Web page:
Remember to tell the patient how you want them positioned for the photos: you are in control of the situation. Tara definitely in control here! (London Course, Jan 2018).

 

Nishat and Soren compare the images from SLRs with other cameras (e.g. compacts, bridge, smartphones): a useful exercise that we carry out on the course. (London Course, Jan 2018).

 

Try not to obscure the surrounding landmarks. It can make it difficult to interpret the image. Always check your photos for blurring and repeat if required. Do NOT delete bad photos if required for forensic cases as you may be questioned as to what you’ve done with them. (London Course, Jan 2018).

 

Sides of noses are another tricky one: make sure you don’t poke the patient in the eye! (London Course, Jan 2018).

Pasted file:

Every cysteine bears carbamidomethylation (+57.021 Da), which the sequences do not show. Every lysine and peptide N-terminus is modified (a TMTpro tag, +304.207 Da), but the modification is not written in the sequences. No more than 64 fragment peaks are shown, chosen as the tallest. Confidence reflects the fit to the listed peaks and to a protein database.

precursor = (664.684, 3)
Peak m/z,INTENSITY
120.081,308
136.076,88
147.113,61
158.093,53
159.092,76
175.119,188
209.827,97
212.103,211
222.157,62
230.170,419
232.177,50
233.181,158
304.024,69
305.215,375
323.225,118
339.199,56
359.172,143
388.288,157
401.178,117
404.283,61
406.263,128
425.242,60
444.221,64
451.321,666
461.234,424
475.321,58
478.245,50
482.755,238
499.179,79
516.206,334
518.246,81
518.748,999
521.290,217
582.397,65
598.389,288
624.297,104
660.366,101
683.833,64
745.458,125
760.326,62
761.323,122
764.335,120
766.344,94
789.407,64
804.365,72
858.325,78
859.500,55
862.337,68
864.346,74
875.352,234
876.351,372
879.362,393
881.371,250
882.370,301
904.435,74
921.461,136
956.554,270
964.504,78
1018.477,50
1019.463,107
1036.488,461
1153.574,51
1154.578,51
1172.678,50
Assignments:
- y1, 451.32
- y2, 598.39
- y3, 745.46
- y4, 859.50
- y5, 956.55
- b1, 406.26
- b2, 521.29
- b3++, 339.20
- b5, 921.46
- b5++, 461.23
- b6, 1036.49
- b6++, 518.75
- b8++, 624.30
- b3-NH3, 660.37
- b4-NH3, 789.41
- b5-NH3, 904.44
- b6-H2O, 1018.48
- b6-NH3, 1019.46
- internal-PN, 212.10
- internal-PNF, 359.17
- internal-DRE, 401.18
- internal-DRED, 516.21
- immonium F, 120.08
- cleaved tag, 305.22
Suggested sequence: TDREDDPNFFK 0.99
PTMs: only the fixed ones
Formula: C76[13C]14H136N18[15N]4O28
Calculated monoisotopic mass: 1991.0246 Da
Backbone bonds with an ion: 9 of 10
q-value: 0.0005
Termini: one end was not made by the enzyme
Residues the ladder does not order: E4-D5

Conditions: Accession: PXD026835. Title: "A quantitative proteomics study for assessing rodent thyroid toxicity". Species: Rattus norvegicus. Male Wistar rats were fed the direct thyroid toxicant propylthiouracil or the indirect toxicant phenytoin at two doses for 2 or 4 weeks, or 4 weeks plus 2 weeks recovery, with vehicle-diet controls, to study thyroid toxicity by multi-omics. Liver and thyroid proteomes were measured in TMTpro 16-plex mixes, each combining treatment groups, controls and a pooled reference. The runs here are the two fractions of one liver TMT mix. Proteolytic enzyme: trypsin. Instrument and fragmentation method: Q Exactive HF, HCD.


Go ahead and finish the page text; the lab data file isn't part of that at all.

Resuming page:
Blistering of the hands is a common injury: consider photographing the other hand for comparison. (London Course, Jan 2018).

 

The circle on the scales appears round, suggesting that the camera was held perpendicularly to the skin. If taken at an acute angle, the circle appears more elliptical. (London Course, Jan 2018).

 

Red, green and blue balls… (London Course, Jan 2018).

 

Appear different shades in different lights… (London Course, Jan 2018).

 

And with different “White Balance” settings. (London Course, Jan 2018).

 

Using the viewfinder (rather than holding the camera at arm’s length, and viewing the monitor) reduces camera shake as the camera is held more closely to the body. (London Course, Jan 2018)

 

When photographing the chin or neck, you may need to get the patient to hyperextend the neck and also bend yourself down (London course, March 2018).